In recent years most states in Australia have introduced new ‘anti-graffiti’ laws. Western Australia followed suit on January 1 with state wide legislation that threatens graffiti artists with up to two years jail or fines of $24,000.
Retailers in WA will also risk fines of $6,000 for selling spray cans or markers to people under the age of 18. In Victoria, where similar laws exist, police have used the legislation to charge more than 120 young people with 1310 offences in the past year.
Governments argue that graffiti is a type of anti-social behaviour and costs millions of dollars a year to clean up. According to the big parties, and their big business allies, graffiti makes people feel unsafe and ‘undermines our social fabric’.
Apparently it is not the profit system or the policies of privatisation and cuts that makes people feel alienated but instead it is a little bit of paint sprayed on a wall! While moral outrage is aimed at young people, attention is diverted away from those who are actually undermining our standards of living.
But diverting peoples attention away from the problems associated with the system is not the only reason for the introduction of the laws. NSW Attorney General, John Hatzistergos, for example, has described graffiti as “serious acts of violence against property”.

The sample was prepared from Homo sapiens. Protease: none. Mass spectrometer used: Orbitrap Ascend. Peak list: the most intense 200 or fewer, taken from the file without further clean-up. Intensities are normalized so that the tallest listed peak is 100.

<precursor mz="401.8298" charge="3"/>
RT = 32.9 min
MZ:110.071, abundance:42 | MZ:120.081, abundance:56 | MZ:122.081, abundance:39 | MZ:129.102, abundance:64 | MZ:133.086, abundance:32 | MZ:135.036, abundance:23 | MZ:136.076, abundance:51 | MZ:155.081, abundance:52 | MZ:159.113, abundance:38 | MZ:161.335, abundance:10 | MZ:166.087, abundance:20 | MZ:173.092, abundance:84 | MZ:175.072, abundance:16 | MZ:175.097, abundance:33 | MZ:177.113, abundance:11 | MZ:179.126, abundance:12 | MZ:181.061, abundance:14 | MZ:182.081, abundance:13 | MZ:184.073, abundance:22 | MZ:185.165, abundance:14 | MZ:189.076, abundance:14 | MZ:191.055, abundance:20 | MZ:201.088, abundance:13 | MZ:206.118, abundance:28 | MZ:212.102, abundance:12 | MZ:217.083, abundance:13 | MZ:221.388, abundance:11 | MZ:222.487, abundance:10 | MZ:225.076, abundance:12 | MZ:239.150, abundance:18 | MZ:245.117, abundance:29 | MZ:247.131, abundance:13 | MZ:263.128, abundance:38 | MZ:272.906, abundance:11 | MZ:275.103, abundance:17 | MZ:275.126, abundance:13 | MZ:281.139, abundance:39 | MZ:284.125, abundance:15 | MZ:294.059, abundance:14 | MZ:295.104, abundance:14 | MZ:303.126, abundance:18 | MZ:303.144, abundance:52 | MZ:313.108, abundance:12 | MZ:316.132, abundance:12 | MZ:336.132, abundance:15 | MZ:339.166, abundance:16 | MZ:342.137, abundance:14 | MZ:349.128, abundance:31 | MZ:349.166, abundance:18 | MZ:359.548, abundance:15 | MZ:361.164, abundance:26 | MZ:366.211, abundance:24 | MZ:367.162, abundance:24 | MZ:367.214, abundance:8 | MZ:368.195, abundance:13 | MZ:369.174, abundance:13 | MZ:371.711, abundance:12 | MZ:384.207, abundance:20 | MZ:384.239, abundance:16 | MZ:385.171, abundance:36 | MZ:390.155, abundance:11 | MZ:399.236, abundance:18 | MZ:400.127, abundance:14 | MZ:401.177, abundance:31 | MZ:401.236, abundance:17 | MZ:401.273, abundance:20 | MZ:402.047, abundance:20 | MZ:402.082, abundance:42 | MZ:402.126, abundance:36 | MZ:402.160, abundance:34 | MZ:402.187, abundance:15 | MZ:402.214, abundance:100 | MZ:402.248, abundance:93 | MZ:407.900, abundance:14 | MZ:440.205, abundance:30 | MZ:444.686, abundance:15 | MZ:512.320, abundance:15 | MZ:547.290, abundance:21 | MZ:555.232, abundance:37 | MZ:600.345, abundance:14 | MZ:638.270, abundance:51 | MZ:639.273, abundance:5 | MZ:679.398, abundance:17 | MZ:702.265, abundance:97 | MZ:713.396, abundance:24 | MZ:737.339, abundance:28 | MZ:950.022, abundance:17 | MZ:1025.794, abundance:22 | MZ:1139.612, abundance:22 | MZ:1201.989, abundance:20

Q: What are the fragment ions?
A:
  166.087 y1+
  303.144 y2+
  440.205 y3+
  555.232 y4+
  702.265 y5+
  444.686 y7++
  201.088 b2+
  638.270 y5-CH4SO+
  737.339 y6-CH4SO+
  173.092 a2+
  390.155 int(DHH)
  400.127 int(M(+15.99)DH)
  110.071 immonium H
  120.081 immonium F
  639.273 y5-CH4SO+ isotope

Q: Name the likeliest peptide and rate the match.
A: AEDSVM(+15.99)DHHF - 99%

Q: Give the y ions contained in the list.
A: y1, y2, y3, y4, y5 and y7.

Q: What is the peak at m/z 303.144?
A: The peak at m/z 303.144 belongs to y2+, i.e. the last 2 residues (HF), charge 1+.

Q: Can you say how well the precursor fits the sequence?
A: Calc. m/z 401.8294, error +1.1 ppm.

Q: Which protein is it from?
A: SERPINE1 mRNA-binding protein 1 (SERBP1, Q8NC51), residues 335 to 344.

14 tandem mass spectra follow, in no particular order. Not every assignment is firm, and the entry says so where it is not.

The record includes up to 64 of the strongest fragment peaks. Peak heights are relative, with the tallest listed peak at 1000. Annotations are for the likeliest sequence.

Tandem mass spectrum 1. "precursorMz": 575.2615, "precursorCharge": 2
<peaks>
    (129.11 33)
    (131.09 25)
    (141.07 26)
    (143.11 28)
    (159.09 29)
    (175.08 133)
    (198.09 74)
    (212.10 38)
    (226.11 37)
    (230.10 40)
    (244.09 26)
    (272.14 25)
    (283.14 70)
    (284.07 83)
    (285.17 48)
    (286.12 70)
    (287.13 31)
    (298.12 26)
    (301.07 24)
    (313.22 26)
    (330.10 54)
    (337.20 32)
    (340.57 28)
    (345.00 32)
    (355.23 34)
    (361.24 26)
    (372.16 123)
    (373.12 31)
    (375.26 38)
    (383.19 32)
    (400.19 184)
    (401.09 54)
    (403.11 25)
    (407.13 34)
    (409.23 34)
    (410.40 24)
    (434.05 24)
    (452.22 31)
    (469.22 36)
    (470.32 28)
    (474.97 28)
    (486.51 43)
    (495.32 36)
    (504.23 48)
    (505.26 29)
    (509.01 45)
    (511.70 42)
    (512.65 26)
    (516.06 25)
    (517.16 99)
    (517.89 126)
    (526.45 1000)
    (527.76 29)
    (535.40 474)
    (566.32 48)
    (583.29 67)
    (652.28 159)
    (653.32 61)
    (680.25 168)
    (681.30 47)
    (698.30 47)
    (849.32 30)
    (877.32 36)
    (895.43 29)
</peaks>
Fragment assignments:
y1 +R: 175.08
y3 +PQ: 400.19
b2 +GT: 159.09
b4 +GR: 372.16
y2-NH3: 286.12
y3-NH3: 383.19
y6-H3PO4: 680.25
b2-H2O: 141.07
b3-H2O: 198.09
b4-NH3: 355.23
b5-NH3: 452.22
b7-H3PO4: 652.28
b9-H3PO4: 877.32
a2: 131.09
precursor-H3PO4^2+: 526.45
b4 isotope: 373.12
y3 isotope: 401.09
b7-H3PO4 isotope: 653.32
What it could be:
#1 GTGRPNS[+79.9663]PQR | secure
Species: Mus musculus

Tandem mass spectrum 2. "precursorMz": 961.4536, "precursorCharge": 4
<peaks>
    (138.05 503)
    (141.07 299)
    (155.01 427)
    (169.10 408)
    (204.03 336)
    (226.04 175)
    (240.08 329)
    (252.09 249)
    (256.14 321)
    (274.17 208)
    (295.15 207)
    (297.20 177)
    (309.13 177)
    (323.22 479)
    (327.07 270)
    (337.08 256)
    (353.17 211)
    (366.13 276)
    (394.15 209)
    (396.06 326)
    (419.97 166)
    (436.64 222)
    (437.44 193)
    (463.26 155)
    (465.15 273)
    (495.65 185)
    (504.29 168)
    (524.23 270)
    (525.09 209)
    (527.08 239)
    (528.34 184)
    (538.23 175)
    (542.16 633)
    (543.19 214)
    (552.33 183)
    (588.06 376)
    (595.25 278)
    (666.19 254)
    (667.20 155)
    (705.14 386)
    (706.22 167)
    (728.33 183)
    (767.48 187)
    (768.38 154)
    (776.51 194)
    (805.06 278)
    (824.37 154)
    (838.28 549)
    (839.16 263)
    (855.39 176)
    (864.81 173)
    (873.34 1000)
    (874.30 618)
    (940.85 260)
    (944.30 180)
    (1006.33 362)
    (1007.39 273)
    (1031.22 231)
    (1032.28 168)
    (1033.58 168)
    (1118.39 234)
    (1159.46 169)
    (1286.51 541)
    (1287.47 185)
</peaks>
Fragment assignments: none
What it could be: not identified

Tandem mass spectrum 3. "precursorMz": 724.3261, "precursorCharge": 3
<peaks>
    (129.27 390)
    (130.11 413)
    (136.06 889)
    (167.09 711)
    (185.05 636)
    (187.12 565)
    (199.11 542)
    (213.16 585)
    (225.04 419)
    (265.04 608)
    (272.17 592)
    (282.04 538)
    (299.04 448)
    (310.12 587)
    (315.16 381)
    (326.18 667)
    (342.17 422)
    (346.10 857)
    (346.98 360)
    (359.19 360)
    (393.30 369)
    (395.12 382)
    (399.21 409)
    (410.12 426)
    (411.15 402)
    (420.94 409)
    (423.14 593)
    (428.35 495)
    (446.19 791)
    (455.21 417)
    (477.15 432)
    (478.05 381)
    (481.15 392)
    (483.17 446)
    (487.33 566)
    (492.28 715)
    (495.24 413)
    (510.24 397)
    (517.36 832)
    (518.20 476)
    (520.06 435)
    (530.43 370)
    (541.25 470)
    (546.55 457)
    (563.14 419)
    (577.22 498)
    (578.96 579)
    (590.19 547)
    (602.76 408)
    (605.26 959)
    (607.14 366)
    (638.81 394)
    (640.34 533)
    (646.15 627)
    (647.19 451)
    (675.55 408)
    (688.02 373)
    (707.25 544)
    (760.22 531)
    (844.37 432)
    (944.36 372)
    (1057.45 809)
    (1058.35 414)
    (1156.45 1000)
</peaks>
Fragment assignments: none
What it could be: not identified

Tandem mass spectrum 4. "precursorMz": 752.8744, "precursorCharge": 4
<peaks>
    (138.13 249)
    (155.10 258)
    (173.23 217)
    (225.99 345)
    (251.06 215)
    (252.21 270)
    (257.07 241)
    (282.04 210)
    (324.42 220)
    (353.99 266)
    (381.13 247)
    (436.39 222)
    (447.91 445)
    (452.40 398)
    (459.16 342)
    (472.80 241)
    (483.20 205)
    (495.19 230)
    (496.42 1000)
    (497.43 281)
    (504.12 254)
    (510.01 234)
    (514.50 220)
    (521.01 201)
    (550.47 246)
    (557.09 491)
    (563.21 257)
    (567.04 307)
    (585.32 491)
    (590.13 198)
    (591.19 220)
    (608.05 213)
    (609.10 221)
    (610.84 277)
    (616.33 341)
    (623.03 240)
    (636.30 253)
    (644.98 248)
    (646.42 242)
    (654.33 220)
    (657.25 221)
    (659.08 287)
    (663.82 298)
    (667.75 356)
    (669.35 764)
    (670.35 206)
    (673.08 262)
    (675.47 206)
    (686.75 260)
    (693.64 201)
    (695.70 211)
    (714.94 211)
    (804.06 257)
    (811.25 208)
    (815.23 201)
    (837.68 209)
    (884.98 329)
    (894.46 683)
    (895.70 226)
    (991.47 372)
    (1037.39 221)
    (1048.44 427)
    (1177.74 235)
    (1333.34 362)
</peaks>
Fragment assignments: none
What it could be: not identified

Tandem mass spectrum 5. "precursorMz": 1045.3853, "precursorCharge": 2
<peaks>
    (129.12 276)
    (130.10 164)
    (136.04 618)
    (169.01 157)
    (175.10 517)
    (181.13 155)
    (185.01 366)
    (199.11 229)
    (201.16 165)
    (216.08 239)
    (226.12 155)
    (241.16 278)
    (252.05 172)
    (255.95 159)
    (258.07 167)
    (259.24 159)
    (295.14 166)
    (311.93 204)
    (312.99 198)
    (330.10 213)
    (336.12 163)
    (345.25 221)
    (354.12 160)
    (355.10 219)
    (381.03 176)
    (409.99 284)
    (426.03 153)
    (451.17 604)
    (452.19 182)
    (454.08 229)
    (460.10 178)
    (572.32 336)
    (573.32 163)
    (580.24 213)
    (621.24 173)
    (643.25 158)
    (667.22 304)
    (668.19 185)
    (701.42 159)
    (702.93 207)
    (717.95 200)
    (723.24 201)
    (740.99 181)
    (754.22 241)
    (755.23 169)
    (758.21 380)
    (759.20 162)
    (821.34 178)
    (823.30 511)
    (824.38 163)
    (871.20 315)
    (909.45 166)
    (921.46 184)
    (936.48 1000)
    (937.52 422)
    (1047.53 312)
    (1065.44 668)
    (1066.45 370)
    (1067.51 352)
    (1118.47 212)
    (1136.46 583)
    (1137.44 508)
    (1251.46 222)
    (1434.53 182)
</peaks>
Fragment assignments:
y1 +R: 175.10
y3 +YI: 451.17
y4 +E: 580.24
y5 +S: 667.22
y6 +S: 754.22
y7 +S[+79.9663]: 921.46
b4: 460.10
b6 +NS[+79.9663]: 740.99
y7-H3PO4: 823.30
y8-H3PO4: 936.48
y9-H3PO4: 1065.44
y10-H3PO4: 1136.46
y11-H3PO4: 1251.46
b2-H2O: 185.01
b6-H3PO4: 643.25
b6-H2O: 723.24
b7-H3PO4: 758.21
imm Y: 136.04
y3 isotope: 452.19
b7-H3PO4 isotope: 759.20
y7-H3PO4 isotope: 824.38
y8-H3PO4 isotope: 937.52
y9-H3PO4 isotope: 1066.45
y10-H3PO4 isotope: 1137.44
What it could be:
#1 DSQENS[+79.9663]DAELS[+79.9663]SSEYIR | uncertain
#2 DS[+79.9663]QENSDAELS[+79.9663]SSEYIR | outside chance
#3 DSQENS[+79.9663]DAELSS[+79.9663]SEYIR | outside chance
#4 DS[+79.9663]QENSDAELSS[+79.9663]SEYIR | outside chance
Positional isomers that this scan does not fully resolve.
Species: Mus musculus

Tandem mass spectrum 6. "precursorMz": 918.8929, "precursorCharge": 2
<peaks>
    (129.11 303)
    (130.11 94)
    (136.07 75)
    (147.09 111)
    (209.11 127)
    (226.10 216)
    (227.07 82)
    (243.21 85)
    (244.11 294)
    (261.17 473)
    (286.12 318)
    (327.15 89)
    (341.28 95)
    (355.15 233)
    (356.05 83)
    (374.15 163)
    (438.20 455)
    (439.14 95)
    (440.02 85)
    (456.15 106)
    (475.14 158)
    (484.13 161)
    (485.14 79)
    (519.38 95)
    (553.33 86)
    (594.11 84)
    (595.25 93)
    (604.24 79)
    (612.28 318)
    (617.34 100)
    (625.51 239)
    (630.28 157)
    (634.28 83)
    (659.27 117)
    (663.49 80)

While the NSW government claims it is unnecessary to jail negligent employers for industrial manslaughter, young people can be locked up for merely scribbling on a wall. Anti-graffiti laws should not be supported because they discriminate against people on the basis of age and class.
Already in most states it has been reported that young people have faced increased harassment and have been continually stopped by the police purely on the basis of their age and appearance.
It seems that while private advertising covers every corner, graffiti is banned unless there are profits to be made. For example big business is happy to use graffiti to sell everything from music to energy drinks. In recent years we have also seen graffiti art sold for hundreds of thousands of dollars in some of the worlds most exclusive galleries.
Graffiti in Melbourne’s laneways is also used by the tourism industry to generate profits by attracting thousands of tourists every year. In fact a poll by Lonely Planet found that Melbourne’s street art was the most popular cultural attraction in the nation!
Socialists don’t support the idea of people being able to paint all over individual personal property. While we are opposed to anti-graffiti laws we also call for local councils to provide public places where graffiti and other forms of street art can be legally displayed.
These laws will do nothing to improve public safety or strengthen the fabric of society. They will more than likely lead to further alienation as more young people are jailed unnecessarily and fines are issued to people who are not in a position to pay them.